• The Plan preserves 95% of the trees in the natural areas, including all of the 26 acres of native coast live oak woodlands
  • RPD is committed to an Integrated Pest Management approach, and since 2010, working closely with the Department of the Environment, has reduced its total use of currently listed Tier 1 most hazardous herbicides by 91%

Supporting the Natural Areas Management Plan with emails and public testimony.

We are asking for your help to support one of the most important advocacy actions for Nature in the City this year! We need you to tell the City to move forward with the Natural Areas Plan – a plan that will protect and conserve San Francisco’s special places today and for our children.

Here is a link to the Plan: http://sfrecpark.org/parks-open-spaces/natural-areas-program/significant-natural-resource-areas-management-plan/snramp/

As a member of Nature in the City, you know how hard we work to connect Natural Areas to communities in the Sunset District and in Bayview Hunter's Point. Please take action today to protect all 32 of these unique natural areas with a Plan that will increase the quality of life for all San Franciscans and the provide habitat for the wildlife that live among us.

What can you do?

  1. Send an email today (see sample letter below)

  2. Testify with us at a special joint meeting of the Planning Commission and Recreation and Parks Commission on Thursday, December 15th at 1PM, San Francisco City Hall, Room 400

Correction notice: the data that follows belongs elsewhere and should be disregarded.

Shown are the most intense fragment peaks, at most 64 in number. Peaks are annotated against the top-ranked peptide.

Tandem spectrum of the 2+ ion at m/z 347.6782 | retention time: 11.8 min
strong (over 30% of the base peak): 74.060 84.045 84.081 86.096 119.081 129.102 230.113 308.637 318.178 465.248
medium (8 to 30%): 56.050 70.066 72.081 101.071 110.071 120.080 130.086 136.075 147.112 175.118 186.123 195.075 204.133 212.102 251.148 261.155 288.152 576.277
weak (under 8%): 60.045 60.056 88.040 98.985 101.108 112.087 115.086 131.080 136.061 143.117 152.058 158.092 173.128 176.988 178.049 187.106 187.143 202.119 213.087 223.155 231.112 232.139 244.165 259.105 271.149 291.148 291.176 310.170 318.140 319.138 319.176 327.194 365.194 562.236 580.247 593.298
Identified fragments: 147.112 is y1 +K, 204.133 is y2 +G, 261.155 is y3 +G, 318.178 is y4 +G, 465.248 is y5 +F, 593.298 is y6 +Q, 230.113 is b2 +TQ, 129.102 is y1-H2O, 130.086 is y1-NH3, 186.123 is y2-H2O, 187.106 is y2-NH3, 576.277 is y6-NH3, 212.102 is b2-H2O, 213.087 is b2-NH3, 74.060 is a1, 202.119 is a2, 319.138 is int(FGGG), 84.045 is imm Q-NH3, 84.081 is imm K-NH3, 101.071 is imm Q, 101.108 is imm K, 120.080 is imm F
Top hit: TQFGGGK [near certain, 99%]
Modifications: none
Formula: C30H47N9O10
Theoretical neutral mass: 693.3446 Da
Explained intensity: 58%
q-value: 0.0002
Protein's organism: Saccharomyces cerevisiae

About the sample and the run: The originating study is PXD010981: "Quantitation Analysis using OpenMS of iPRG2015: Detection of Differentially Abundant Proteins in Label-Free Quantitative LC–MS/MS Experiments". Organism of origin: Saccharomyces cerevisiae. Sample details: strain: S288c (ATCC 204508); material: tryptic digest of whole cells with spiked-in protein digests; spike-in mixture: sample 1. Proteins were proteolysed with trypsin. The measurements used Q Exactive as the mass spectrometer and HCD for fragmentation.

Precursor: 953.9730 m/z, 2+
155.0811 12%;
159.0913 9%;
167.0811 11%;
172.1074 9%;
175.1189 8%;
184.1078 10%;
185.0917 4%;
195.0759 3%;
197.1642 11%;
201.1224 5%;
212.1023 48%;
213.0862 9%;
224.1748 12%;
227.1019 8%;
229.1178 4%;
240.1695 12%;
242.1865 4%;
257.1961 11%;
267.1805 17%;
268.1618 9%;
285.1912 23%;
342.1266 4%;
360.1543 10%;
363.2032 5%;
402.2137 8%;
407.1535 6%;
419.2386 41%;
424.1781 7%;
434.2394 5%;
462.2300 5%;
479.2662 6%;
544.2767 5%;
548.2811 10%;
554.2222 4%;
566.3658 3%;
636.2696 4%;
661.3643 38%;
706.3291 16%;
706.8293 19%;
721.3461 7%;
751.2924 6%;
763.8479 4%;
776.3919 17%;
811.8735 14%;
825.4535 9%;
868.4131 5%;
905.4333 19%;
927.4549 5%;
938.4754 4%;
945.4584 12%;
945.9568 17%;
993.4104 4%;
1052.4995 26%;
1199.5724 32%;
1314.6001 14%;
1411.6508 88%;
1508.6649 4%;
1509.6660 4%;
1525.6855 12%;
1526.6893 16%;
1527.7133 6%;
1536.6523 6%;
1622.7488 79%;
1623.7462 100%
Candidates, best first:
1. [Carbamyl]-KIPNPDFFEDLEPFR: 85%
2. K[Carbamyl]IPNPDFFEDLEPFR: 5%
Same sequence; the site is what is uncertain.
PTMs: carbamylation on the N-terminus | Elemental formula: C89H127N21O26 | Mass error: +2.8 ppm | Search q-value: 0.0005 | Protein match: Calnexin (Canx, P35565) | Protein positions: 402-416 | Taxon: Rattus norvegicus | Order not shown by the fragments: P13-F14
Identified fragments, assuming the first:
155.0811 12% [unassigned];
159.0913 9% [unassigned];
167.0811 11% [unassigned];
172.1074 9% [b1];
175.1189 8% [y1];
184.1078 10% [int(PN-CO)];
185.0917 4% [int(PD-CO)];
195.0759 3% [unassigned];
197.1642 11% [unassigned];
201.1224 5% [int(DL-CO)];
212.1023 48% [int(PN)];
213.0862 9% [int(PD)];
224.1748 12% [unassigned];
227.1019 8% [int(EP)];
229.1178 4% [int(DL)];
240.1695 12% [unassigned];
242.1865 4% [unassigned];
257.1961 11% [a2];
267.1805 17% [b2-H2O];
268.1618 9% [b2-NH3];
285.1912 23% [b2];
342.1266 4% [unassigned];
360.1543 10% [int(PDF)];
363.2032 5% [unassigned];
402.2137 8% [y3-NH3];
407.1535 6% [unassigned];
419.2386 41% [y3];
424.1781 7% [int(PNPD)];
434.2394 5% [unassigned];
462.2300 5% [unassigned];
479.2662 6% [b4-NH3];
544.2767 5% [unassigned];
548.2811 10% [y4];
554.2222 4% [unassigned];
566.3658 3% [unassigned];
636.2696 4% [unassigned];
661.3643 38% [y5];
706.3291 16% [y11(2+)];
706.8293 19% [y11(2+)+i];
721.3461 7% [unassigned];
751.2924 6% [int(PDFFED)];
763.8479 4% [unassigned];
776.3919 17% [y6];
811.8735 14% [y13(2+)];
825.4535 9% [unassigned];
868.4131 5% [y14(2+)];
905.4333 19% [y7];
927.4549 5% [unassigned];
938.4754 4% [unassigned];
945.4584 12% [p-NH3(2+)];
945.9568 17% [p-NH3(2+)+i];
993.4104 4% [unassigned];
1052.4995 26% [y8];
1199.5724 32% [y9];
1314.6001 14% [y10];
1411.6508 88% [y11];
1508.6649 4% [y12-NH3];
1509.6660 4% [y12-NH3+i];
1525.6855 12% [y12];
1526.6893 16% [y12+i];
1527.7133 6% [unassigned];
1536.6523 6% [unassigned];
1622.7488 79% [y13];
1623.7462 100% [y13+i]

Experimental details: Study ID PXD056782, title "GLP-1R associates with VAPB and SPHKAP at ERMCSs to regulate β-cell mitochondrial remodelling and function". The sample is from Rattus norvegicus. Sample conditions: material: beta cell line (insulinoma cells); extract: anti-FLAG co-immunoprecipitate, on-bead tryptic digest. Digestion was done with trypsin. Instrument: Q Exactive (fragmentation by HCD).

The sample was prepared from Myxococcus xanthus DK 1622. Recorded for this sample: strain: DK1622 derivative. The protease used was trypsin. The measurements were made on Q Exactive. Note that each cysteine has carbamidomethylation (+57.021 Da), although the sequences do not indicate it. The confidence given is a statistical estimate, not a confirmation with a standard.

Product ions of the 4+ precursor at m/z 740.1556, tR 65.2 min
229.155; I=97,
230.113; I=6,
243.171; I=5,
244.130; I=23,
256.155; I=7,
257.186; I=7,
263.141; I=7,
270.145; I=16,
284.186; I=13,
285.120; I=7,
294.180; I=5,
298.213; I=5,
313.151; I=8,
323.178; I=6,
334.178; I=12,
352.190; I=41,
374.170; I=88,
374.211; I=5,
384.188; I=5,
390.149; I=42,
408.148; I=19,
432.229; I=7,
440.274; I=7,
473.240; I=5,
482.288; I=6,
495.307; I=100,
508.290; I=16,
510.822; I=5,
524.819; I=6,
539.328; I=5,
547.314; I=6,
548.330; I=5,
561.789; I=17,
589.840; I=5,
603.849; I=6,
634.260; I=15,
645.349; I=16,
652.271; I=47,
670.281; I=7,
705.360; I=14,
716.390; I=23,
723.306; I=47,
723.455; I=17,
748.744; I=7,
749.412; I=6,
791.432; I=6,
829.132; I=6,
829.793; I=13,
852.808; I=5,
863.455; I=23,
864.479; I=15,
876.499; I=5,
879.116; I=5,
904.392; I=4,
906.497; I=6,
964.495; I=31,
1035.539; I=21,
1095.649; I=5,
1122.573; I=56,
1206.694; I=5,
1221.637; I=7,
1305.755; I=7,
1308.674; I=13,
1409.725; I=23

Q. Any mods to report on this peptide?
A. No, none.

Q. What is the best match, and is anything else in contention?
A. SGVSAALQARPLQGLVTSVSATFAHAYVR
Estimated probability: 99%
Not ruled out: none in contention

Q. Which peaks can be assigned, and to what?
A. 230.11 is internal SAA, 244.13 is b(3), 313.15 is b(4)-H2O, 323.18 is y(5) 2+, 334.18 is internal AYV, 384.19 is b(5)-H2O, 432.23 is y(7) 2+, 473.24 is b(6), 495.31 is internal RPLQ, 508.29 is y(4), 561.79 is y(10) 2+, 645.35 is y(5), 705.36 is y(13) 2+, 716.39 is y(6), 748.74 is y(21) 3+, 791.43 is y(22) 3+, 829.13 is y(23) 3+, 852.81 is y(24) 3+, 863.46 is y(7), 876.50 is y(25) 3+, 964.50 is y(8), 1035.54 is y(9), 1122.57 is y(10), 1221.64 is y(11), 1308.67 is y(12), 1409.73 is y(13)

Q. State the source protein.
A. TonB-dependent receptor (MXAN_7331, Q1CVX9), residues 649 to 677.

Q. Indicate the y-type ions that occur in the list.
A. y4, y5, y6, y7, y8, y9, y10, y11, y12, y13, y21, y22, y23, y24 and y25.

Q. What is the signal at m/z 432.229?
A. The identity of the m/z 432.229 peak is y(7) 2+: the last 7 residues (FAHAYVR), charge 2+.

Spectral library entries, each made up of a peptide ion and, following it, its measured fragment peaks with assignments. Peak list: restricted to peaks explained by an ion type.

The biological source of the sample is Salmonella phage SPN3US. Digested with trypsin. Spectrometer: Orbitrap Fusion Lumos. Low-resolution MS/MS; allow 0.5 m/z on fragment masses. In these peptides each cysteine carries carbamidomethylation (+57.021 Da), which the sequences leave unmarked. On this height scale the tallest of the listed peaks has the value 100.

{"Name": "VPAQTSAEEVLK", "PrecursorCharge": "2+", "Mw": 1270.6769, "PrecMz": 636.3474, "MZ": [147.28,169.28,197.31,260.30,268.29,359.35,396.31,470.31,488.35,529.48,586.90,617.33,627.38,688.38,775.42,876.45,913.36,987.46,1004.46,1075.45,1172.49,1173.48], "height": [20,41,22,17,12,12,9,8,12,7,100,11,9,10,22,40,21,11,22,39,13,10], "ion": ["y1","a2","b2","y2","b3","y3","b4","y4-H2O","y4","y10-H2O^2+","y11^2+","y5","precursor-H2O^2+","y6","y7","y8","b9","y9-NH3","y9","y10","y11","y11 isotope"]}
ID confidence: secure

Send an email today (see sample letter below):

Mark Buell
Commission President
Recreation and Parks Commission
Recpark.Commission@sfgov.org
 
Rodney Fong
Commission President
Planning Commission
Commissions.Secretary@sfgov.org

Dear Commission Presidents Buell and Fong:

I am writing to express my support for the Natural Resource Areas Management Plan and the certification of the Final Environmental Impact Report. Please move this document forward so that the Recreation and Parks Department can proceed with protecting and restoring our unique local environment, managing healthy urban forests, and creating opportunities for all San Franciscans to pursue a healthy lifestyle in our city parks.

I support the goals of the Natural Areas Plan to protect and restore our local ecosystems and wildlife habitats, promote sustainable and equitable access to healthy open spaces for all San Franciscans, and connect people with nature in their neighborhoods through community-based ecological stewardship.